The resultant 10 volt output signal for an unbalance of 10 volts across tR,- with :R balanced, may be determined by adding the voltages in a similar manner. The +40 volts across +R and the -50 volts across R yield l0 volts output; the 60 volts across -R. and the +56 volts across R yield again 10 volts.

Noting that the output signal E, is indeed a composite signal including both the vertical and horizontal components, the above analysis is equally appropriate to the circuit associated with the reference or horizontal bias signal generator 16. Once the system is balanced as, for example, by a predetermined setting, the output signal is a function of the unbalance impedance, e.g., due to the displacement of a light spot off the origin. Note that in the region between, but not including, the terminals 15 and 11 a light spot of given intensity may move up and down the axis and vary the output signal in accordance with the sensitivity curve of a given cell configuration. The circuit responds also to a variation of intensity at a given point. For a given intensity the output signal amplitude responds in accordance with displacement from the origin.

As shown particularly in FIG. 2, by simply adjusting the variable potentiometer electrical connections, the output signal reference level may be varied enormously. From the above description it will be apparent that the present invention presents a sensing circuit not only reduced in complexity, but substantially increased in flexibility.

By connecting only one input terminal axis, for example, the vertical axis, the circuit has particular application for one dimensional output signals.

DESCRIPTION AND EXPLANATION OF THE APPARATUS IN FIG. 3

Referring now to the drawings and with particular reference to FIG. 3, there is here illustrated a schematic circuit diagram of a sensing apparatus embodying the invention. Here a photoconductive detector element 28 having four input ohmic bias terminals 29, 30, 31 and 32 and a centrally disposed output ohmic terminal 33 provides the basic sensing element for the system.

Biasing means including a pair of transformers 34 and 35 are coupled to the input bias terminals. The transfonner 34 is coupled to a source, or horizontal bias signal generator 36, of alternating current having a phase designation 4),, 0, and the transformer 35 is coupled to a source, or vertical bias signal generator 37, of alternating current having a phase designation Output means including amplifier and phase resolution circuits are coupled to the output terminal 33. Balancing means including a pair of potentiometers or variable resistors 38 and 39 are coupled in parallel with the secondaries of the transformers 34 and 35, respectively, between the biasing means and the element 28.

More particularly, the primary of the transformer 34 is coupled to the source 36 of alternating current of phase The output of the secondary is connected to the diagonally opposed input bias terminals 30 and 32. In parallel with the secondary of the transformer 34 is a potentiometer stator 38. The variable electrical connection of the potentiometer is at electrical ground potential. The terminals 30 and 32 define an axis orthogonal to the axis defined by the terminals 29 and 31. The primary of the transformer 35 is coupled to the source 37 of alternating current of the phase da The output of the secondary of the transformer 35 is coupled to the input terminals 29 and 31. The stator of the potentiometer 39 is coupled in parallel with the secondary of the transformer 35. The variable electrical connection of the potentiometer 39 is at electrical ground potential. The output of the cell is coupled to the input of an amplifier 42. An output of the amplifier 42 is coupled to a vertical phase sensitive rectifier 43. Another output of the amplifier 42 is connected to a horizontal phase sensitive rectifier 44. The phase sensitive rectifiers or phase detector are conventional circuits of the type disclosed in the publication Control System Components". pages 249-266, dated 195 8, authors John E. Gibson and Franz B. Tuteur, by McGraw-Hill Book Company, publisher.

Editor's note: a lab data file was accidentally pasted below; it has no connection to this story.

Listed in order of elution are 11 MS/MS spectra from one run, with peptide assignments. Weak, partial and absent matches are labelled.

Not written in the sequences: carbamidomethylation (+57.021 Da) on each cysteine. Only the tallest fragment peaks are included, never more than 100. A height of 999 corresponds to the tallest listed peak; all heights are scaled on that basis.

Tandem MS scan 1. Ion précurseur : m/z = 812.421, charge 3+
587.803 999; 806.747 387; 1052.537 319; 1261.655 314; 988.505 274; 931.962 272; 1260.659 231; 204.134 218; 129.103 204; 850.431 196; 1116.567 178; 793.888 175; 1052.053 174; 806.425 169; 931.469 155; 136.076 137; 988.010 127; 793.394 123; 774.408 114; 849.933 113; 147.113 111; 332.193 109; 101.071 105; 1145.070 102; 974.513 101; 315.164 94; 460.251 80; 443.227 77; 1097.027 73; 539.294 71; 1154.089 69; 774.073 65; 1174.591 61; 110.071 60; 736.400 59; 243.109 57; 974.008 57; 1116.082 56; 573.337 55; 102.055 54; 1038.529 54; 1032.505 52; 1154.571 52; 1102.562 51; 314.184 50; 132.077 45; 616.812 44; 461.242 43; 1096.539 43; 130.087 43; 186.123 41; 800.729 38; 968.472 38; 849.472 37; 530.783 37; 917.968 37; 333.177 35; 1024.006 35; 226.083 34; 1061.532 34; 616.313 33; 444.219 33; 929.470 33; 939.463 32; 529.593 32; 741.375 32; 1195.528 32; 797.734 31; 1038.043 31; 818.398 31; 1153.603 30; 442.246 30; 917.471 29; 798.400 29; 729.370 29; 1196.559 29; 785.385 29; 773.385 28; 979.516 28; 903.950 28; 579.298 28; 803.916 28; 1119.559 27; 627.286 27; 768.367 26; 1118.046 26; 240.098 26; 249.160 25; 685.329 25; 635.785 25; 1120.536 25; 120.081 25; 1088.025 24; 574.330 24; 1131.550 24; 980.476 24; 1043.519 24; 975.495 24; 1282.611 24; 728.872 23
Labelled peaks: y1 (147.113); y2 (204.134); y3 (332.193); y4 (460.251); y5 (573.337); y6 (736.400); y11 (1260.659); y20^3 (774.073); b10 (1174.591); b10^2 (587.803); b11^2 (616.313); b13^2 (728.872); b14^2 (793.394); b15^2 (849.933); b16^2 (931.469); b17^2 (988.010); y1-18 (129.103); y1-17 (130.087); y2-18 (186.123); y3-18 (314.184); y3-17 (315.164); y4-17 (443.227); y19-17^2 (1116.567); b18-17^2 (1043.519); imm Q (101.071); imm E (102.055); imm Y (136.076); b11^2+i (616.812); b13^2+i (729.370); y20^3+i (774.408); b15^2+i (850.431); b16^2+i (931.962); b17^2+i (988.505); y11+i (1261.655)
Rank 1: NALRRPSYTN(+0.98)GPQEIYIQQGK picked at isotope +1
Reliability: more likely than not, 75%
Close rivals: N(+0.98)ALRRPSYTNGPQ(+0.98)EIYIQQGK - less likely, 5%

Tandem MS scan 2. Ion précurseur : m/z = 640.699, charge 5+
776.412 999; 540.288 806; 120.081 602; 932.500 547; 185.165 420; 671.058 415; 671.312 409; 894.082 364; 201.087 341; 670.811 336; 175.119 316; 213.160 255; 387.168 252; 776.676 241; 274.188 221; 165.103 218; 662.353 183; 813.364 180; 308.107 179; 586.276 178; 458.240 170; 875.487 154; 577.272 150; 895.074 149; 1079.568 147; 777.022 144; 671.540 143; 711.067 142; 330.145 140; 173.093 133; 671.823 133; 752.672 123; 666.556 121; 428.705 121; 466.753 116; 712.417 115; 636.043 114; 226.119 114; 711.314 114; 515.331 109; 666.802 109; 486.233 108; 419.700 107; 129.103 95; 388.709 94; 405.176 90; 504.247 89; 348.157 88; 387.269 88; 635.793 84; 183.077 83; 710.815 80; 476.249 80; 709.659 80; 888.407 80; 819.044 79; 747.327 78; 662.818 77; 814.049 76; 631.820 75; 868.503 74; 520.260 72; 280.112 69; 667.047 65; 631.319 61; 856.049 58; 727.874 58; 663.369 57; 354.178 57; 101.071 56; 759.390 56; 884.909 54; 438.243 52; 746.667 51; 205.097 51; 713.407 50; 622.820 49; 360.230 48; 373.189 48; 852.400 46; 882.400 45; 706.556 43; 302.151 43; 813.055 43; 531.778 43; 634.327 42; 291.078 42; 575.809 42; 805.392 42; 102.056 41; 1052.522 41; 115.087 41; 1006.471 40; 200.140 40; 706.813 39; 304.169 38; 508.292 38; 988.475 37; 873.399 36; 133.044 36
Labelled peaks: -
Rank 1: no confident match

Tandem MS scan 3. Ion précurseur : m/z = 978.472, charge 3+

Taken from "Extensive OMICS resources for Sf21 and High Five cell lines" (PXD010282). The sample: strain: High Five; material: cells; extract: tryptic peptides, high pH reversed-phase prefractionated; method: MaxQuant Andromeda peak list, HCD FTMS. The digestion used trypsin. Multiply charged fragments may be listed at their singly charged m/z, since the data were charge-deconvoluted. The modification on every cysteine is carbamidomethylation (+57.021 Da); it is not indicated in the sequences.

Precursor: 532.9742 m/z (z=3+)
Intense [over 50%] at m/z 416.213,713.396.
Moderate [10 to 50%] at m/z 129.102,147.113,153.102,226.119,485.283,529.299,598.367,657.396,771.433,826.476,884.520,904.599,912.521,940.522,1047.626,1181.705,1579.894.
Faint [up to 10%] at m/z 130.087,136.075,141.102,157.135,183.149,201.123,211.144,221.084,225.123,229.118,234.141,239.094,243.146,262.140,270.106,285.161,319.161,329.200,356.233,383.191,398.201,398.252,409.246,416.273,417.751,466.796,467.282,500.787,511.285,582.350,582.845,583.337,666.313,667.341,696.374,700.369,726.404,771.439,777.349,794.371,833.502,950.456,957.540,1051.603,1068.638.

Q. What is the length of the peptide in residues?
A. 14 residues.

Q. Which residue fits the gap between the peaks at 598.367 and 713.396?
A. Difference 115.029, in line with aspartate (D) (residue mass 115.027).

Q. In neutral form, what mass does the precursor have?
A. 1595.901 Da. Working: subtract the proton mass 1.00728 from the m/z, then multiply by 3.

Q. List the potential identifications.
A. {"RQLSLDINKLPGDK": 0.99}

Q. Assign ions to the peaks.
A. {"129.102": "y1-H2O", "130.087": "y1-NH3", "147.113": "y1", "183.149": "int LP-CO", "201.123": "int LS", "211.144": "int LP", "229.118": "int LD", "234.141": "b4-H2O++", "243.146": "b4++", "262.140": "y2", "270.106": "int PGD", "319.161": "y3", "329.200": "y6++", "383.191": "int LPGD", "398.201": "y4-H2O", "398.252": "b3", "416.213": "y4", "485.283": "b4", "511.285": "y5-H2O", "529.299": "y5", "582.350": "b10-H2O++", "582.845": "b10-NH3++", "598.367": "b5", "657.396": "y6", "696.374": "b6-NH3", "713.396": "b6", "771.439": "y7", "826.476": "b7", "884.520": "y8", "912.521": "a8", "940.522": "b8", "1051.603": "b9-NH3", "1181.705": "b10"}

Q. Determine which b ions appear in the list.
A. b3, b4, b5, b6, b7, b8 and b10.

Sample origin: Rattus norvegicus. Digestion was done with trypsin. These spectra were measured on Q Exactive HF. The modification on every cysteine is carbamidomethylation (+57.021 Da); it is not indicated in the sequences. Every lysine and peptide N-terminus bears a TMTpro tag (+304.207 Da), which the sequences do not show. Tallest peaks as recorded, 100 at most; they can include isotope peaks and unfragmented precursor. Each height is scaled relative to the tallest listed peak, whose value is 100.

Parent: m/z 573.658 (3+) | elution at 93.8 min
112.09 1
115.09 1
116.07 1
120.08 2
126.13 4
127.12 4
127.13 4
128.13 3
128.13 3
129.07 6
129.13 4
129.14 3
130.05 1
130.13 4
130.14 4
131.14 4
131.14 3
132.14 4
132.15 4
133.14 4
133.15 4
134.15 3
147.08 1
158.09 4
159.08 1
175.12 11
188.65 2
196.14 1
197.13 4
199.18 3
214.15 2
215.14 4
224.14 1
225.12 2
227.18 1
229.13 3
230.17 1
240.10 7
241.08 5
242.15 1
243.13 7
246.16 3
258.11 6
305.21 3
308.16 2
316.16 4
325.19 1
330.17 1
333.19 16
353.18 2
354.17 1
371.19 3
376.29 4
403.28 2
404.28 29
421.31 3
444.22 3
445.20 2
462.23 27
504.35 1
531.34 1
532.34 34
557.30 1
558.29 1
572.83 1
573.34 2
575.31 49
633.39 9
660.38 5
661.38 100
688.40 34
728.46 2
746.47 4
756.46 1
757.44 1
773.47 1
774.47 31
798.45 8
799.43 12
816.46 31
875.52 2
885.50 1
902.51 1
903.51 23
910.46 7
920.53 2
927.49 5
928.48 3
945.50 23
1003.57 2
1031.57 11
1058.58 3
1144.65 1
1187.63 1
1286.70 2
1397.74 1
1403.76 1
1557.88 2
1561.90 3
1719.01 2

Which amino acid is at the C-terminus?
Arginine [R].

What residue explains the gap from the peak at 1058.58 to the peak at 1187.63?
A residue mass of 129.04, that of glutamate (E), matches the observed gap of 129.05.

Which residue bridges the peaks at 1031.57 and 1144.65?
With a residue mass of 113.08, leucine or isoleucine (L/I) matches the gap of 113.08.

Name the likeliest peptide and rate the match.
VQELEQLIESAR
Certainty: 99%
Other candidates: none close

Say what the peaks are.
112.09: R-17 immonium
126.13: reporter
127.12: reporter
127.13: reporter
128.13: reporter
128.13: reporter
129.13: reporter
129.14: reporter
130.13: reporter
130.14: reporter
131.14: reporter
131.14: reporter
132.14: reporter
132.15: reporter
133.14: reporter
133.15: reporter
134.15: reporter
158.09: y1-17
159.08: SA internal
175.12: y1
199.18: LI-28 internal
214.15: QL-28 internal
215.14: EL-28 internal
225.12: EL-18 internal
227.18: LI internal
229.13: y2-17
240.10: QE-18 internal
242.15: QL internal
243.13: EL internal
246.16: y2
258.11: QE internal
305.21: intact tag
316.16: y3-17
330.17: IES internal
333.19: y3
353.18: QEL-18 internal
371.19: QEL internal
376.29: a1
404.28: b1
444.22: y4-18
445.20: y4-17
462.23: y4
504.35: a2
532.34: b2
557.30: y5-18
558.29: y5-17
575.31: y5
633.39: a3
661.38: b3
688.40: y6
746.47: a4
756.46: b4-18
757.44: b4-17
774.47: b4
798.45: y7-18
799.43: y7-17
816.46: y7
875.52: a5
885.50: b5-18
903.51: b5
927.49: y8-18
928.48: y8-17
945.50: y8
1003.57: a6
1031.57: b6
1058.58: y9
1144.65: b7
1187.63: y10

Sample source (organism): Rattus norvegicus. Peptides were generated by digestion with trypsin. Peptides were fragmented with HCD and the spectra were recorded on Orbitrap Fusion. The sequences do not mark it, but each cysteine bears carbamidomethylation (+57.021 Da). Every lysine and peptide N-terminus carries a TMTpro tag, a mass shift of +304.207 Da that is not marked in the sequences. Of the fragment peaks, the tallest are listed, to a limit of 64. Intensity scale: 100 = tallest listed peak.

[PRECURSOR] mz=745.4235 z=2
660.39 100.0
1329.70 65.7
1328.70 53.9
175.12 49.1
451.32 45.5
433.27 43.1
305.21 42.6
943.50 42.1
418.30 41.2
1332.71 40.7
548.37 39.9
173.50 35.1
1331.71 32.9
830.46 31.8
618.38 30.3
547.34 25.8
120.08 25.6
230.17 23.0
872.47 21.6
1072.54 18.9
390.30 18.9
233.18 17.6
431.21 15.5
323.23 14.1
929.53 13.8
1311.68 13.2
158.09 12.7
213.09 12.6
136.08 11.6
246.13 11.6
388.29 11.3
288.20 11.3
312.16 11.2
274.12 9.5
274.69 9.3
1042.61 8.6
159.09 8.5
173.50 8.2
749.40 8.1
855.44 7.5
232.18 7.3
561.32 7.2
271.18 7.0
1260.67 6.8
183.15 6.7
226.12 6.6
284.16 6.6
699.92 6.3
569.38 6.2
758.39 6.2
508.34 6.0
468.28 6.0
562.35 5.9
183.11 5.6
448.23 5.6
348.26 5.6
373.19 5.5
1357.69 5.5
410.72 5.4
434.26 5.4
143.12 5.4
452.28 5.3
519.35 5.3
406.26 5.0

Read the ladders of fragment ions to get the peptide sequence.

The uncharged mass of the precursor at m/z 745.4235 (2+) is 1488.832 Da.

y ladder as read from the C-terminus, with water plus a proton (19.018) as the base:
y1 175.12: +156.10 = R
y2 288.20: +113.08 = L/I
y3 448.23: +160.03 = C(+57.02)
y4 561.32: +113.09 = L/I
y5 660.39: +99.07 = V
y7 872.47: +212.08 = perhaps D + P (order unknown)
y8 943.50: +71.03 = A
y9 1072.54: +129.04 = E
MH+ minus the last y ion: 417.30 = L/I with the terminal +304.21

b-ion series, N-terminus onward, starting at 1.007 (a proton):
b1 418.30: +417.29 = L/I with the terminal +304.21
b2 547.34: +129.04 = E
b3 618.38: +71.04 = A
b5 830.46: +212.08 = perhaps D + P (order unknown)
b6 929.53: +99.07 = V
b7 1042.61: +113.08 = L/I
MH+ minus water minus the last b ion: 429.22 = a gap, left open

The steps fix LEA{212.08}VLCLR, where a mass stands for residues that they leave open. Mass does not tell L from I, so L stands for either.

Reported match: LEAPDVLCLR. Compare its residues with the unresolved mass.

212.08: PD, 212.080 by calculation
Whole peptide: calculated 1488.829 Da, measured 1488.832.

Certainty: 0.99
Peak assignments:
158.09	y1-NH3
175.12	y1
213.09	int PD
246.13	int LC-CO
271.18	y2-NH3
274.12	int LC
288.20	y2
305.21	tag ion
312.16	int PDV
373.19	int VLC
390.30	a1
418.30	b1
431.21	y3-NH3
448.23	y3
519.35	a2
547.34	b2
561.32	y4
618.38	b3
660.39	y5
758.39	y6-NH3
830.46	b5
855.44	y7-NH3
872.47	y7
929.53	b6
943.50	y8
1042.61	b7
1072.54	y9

The output of the rectifiers 43 and 44 are coupled to the horizontal and vertical input terminals, respectively, of an oscilloscope 45 to provide an indication of the vertical and horizontal signals as a visual spot position error indicator. Here a light spot appears on the face of the Cathode Ray Tube. The spot is displaced in accordance with the motion of a given target. The spot position, and, therefore, apparent error signal is referenced to an arbitrary pair of orthogonal axes. The origin coincides with the boresight axis.

With no external light or radiant energy impingent on the photocell detector element 33, a maximum impedance ap pears across the cell and the voltages between the input terminals and the output terminals along orthogonal axes exactly balance with respect to the ground reference, and, therefore, produce a null. it is, of course, very difficult physically to introduce a center tap in the transformers or perfectly position the output tenninal 33. in order to compensate for physical variations and the resultant electrical unbalance, a balancing circuit is required to provide a null reference.

As noted above, the balancing circuit operates to unbalance the bridge circuit impedance and provide a correction signal in opposition to the apparent physical displacement of the null. Thus, if, for example, with no light impingent on the cell or uniform illumination of the cell, if the indication is off the null in a vertical direction, this indicates the presence of an output signal of phase ,-or 90. A balancing or compensating signal is introduced by varying the electrical ground connection of the potentiometer 39 essentially to provide a signal 180 out of phase with the unbalance signal to restore the null to the origin of, for example, a set of reference axes. More particularly, this is accomplished by varying the electrical ground connection of the potentiometer 39 until the desired vertical position of the light spot is obtained. If there is a displacement of the null from the horizontal origin, the signal is obtained from the potentiometer 38 by varying its electrical ground connection to counteract the horizontal unbalance and restore the apparent position of the null to the origin.